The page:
The Gelungan Payas Agung is a stunning crown: it is the piece de resistance of the formal Balinese ceremonial attire, which is also known as payas agung. This striking outfit is most commonly used for Balinese weddings, though is also used during other important ceremonies, namely the metatah (or mepandes) tooth filing ceremony or the mungga deha coming of age ceremony.

Two people wear the Gelungan Payas Agung

Once reserved for royalty, this formal ritual attire has become widespread and is used among all castes in the Balinese Hindu social strata. 

Of course, it is the gelungan payas agung, the crown, that is truly eye-catching. Towering up to 40cm, this golden structure is symbolic of Mount Agung, overgrowing with thriving flora and abundance. Delicate golden flowers (sandat emas) make up most of the symmetrical headdress, which can weigh up to 3 to 4 kilograms. Attachments include the central ‘petitis’ with its jewelled band and pointed wings attached at the front; and also the bunga kap emas, the golden flower tip. 

But that’s not all! Behind the crown, the woman’s hair is prepared especially for the headdress: the hair is tied into a bun and fresh red roses along with white and yellow cempaka flowers are pinned, creating a stunning and vibrant floral arrangement.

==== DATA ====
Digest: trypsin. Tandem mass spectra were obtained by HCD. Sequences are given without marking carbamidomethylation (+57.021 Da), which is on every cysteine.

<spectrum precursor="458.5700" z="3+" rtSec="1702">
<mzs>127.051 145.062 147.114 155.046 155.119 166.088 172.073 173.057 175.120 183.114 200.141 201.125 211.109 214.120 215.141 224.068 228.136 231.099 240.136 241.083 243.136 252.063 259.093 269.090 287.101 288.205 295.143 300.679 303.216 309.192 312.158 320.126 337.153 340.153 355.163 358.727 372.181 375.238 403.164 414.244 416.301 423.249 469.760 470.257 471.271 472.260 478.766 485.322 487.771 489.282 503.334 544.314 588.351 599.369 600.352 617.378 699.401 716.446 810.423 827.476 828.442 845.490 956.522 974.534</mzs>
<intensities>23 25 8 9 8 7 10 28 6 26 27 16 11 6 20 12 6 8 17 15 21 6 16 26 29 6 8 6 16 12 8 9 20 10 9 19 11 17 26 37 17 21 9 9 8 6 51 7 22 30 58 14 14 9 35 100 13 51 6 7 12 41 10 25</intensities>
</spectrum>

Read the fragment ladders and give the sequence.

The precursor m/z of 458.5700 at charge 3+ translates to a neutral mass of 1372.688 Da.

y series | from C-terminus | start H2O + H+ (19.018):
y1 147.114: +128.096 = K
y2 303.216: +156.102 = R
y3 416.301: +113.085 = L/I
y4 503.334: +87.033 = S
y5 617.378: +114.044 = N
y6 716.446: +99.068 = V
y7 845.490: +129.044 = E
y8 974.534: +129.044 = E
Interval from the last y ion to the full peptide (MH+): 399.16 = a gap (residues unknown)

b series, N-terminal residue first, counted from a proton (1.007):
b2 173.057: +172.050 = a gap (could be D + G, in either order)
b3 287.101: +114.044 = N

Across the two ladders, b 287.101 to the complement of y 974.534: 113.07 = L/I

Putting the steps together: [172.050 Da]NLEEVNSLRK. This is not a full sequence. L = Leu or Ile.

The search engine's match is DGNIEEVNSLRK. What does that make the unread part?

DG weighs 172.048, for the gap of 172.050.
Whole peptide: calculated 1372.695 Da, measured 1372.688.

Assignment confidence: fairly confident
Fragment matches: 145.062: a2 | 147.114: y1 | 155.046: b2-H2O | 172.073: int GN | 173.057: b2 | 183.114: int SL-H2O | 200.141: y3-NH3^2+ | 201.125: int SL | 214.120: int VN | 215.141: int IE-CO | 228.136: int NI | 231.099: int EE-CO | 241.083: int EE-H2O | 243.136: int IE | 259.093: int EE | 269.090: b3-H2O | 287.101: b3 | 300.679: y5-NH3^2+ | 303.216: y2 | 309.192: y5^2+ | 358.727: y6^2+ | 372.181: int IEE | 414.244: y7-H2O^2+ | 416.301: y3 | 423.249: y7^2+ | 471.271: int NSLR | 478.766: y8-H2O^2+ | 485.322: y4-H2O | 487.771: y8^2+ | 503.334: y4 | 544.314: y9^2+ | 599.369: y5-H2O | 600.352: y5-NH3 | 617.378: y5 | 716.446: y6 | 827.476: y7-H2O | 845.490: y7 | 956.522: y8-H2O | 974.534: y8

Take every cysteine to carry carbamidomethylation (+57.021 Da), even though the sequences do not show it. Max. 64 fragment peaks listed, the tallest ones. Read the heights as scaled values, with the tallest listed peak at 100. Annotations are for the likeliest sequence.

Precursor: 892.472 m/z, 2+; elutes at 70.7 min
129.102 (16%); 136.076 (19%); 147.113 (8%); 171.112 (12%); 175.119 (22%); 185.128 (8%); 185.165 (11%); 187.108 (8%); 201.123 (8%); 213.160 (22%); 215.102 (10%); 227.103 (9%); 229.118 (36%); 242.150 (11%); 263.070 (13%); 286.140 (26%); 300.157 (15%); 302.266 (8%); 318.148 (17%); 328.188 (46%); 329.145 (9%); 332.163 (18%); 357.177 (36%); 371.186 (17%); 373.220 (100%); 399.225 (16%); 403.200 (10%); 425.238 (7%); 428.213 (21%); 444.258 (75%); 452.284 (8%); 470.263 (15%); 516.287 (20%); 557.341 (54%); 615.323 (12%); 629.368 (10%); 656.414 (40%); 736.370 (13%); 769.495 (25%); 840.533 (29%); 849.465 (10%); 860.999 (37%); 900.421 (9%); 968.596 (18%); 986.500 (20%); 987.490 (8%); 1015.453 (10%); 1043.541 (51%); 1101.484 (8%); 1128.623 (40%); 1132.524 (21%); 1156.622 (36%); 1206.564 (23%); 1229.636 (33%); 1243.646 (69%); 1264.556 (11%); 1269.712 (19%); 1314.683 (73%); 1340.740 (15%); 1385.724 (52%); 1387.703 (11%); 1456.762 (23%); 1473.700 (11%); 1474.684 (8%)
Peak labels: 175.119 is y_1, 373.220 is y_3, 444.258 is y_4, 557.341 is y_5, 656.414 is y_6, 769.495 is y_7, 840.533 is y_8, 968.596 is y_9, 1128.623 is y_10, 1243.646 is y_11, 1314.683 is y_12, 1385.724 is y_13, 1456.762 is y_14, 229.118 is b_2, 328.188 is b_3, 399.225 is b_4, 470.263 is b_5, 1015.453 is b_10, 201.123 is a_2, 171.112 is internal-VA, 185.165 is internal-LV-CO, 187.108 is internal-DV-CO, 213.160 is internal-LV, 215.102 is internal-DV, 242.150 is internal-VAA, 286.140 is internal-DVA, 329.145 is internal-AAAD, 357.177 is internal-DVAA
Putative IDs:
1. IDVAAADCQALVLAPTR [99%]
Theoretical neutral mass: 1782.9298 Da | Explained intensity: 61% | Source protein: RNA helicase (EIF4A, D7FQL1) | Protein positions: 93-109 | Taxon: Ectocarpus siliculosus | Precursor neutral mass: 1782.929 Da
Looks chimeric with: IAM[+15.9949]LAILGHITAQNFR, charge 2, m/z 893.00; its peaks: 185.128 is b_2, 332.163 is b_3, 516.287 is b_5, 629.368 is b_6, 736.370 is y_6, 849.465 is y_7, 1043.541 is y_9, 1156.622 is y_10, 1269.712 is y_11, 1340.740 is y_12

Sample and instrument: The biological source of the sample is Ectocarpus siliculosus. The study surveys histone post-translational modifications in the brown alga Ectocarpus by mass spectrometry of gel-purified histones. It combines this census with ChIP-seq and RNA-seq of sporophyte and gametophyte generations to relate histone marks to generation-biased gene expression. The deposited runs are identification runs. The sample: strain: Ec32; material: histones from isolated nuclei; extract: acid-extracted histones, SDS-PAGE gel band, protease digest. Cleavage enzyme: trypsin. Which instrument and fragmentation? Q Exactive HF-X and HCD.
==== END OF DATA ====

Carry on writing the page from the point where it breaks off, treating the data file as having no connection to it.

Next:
An entire outfit complements the wearing of the Gelungan payas agung. The bride wears a long tapih fabric from chest down to her feet; her upper body is further covered with a songket or prada fabric; and a songket or prada kamben around her waist. She is then adorned with golden jewellery, from the traditional earrings (subeng/cerorot), a golden shoulder-piece (badong), golden armbands (gelang kane), a golden belt worn at the centre of her torso (pending) and a golden bracelet (gelang nagasatru). 

This is indeed quite a weight to bear for women, though one cannot deny how elegant they look when donning this regal attire. Men will wear a similarly styled outfit, with the addition of a handsome keris dagger, bedazzled with jewels. 

Edward Speirs

Edward Speirs

Edward, or Eddy as he prefers to be called, is the Managing Editor of NOW! Bali and host of the NOW! Bali Podcast. He enjoys photography, rural travel and loves that his work introduces him to people from all walks of life.